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Shanghai World Expo’s Culture Center
A Saucerful of Sounds at Shanghai World Expo’s Culture Center
Viewed from a boat on Shanghai’s Huangpu River, it hovers over the water’s edge like a gargantuan seashell – or a recently arrived flying saucer. From the air, it presents the quasi-ovoid shape of an egg morphing into a guitar pick. From any angle, its bold architecture commands attention with asymmetrical curves and an otherworldly flair.
The inside is similarly imposing, if more conventional. Under a swooping roof, the structure enfolds world class venue for sporting events, concerts, festivals or any other large-scale events that require seating for up to 18,000.
The proper name for this striking apparition depends on exactly where we are on the calendar. If it’s January of 2011, then the structure has just been rechristened the Mercedes-Benz Arena, becoming the first major venue outside Germany to bear the famed automaker’s moniker. All operations at this point are assumed by the worldwide sports and entertainment leviathan AEG, based in Los Angeles.
Until that time, however, the proper designation for this stunning new riverside saucer is the Shanghai World Expo Culture Center (henceforth shortened to Culture Center for brevity’s sake). For the 184-day run of the Expo, April 30 through October 31, on weekdays it will host twice daily performances centered on Chinese culture, with weekends left open for special performances by touring acts – mainly Asian-based pop and rock groups. During this period, operations in the main venue are under the umbrella of the Shanghai Media and Entertainment Group.
Regardless of the official name or who’s running the show, the saucer-shaped venue boasts some of the most advanced technical facilities available anywhere in the world, including notable sound systems built around products and technologies of the Harman Professional Group. The lion’s share of the audio systems were designed and installed by the Shanghai operations division of ACE International, Ltd., headquartered in Hong Kong. But, before delving into the details of knobs and networks, let’s take a quick overview of the Culture Center and its appealing amenities.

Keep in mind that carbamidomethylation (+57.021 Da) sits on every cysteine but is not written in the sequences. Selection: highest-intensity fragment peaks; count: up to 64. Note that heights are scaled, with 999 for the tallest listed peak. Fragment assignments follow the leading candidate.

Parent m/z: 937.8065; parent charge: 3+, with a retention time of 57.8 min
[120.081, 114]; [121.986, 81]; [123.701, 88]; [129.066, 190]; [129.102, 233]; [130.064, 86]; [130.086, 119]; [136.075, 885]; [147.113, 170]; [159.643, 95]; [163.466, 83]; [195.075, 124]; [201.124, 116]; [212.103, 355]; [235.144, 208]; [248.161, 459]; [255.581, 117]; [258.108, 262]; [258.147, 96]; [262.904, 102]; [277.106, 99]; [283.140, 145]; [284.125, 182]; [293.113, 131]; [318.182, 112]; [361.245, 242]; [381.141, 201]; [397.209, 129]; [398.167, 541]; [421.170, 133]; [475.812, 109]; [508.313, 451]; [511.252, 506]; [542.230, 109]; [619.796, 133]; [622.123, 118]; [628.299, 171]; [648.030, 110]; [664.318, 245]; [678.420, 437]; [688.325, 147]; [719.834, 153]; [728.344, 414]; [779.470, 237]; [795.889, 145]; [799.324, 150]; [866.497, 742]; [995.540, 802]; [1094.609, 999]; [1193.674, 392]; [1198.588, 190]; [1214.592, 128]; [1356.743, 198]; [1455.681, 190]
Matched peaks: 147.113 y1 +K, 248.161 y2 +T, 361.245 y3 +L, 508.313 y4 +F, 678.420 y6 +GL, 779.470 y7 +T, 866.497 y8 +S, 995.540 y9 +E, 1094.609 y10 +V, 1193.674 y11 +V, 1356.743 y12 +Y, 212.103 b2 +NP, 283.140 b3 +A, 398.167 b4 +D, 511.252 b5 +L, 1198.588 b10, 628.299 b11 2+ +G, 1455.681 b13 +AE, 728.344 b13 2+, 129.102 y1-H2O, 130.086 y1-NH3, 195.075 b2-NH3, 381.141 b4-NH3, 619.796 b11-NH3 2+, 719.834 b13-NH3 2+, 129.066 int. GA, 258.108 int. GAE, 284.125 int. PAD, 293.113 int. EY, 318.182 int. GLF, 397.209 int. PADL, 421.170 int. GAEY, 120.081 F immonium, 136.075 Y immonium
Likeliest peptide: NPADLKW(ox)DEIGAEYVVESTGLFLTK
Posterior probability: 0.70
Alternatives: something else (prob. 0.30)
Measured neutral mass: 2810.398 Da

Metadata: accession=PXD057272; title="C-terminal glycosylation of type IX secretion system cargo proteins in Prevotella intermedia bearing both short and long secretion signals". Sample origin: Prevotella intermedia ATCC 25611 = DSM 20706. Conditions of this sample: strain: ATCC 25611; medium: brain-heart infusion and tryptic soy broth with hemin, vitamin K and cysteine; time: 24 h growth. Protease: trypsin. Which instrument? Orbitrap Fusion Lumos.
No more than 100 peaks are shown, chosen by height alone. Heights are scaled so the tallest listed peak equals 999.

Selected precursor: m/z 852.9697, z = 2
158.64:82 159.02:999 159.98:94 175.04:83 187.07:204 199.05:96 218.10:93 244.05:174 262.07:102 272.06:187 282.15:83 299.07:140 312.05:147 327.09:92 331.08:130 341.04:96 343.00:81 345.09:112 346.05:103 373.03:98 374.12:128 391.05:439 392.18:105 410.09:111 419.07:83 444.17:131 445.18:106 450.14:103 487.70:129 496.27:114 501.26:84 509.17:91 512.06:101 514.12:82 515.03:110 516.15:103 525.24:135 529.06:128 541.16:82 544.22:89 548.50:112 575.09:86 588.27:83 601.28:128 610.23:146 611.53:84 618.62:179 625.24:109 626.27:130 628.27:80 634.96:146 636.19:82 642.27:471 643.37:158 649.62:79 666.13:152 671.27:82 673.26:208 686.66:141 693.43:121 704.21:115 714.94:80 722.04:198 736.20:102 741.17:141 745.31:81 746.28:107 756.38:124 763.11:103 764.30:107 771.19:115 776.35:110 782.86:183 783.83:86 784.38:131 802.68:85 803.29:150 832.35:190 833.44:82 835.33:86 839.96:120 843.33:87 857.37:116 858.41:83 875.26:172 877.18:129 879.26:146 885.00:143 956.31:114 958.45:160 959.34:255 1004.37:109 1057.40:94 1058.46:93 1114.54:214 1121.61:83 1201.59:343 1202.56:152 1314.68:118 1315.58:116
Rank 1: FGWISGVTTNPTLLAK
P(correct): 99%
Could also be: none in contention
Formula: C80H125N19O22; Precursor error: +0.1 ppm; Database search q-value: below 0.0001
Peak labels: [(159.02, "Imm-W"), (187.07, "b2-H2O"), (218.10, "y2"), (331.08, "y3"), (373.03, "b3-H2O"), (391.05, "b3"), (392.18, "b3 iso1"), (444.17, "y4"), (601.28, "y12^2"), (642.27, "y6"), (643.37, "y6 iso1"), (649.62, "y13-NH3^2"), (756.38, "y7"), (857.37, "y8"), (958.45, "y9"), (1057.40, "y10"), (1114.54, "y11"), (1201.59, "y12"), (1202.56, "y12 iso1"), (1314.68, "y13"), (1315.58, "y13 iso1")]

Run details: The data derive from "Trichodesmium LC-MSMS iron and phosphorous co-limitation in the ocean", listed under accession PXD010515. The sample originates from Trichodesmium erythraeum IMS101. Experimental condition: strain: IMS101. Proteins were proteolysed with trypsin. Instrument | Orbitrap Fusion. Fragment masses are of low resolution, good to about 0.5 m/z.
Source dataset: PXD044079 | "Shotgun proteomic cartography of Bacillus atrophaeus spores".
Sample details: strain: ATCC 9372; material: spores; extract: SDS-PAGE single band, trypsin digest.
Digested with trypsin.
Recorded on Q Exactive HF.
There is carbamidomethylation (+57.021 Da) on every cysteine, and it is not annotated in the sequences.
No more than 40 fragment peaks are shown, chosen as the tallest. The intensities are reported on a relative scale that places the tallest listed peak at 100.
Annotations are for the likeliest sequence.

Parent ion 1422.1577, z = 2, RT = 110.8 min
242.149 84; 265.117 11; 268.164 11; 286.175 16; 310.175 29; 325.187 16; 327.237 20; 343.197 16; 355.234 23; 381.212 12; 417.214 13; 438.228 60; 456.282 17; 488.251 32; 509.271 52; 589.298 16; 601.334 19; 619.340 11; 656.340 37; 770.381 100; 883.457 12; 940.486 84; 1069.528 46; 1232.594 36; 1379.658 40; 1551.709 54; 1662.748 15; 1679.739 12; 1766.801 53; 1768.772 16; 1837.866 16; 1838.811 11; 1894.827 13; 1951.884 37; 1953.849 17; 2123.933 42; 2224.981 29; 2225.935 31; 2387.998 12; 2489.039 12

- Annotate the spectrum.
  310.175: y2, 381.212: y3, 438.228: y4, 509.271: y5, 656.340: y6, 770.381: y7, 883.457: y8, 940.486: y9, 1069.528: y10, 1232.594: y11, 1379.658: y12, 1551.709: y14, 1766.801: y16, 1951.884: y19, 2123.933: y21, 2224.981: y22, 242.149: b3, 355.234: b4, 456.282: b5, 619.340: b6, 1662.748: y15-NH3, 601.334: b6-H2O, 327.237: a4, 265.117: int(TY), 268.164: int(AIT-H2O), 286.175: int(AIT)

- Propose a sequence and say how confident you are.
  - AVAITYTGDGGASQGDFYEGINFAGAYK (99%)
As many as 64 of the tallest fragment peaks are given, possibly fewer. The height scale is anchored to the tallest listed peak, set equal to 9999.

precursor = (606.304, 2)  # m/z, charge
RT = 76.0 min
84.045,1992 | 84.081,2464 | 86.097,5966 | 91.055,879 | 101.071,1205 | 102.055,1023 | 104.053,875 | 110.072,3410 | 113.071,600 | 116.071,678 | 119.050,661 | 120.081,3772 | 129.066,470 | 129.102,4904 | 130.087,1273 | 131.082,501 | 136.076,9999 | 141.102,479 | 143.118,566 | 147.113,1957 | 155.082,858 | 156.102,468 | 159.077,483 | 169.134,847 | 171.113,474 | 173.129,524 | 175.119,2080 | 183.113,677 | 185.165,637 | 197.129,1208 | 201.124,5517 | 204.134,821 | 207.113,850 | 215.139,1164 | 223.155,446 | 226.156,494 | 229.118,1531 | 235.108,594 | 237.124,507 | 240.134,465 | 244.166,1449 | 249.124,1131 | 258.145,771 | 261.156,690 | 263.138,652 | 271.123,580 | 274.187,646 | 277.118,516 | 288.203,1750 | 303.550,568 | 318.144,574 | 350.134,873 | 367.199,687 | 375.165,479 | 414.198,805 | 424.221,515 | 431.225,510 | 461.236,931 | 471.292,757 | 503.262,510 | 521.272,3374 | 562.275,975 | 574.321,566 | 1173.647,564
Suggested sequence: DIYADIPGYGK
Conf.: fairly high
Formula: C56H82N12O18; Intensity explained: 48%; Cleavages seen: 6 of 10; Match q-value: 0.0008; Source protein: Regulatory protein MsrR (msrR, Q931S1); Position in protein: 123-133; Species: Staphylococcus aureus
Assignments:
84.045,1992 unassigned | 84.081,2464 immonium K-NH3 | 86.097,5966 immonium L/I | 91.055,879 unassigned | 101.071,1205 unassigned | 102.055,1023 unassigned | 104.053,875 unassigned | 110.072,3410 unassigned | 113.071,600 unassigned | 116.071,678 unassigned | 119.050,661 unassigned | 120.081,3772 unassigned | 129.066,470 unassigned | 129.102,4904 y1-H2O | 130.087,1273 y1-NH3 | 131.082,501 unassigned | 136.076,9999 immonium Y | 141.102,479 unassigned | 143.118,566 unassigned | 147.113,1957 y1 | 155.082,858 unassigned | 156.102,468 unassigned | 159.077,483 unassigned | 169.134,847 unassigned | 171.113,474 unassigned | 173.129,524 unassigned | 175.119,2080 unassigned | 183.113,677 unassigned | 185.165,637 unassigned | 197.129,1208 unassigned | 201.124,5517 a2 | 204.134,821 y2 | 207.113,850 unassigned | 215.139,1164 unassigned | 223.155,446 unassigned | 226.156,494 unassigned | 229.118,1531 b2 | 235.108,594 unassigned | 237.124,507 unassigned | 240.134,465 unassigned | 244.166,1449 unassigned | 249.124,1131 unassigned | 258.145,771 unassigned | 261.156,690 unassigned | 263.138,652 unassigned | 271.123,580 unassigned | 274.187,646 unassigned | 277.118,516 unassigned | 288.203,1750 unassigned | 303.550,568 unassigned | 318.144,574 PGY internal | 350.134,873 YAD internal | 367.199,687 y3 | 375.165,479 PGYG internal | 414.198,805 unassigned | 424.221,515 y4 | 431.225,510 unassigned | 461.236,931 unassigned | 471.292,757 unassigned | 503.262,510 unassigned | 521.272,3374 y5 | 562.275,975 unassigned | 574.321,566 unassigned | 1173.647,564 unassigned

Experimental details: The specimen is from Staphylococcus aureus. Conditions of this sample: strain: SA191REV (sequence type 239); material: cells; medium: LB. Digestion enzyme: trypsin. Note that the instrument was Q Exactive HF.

Peeking inside the Shell
Like the Expo itself (see sidebar), the Culture Center takes aim at superlatives. Granted, the term “multi-purpose venue” is vague, yet the Culture Center makes a strong case for its claim to be the largest of its kind in China. Certainly it was designed – aesthetically, functionally and acoustically – to satisfy the requirements for both major sporting events and a wide variety of entertainment. So “multi-use” applies. As for sheer size, the sleek structural shell encloses 126,000 square meters of total floor space on six levels. Built at a cost of more than 1.1 billion yuan (US$ 148.6 million), excluding land value, the Culture Center complex also houses a six-screen cinema, a public ice skating rink, a 20,000 square meter mixed-use retail space, a (surprise!) Mercedes-Benz dealership, and a live music club to be detailed a bit later.
Although the ancillary attractions will attract a flow of visitors on practically a 24/7 schedule, the main arena will draw the big crowds. No post-Expo bookings have yet been announced, but two of the project’s principal partners – AEG and the National Basketball Association – clearly indicate what’s in store. Expect a steady stream of headliner concert acts, both domestic and international, as well as major locally based basketball action (the sport is immensely popular in China) and high-profile exhibitions by ‘imported’ NBA basketball stars. The arena even sports full facilities for conversion to an ice hockey arena, though there is no word – yet – of impending agreements with the National Hockey League.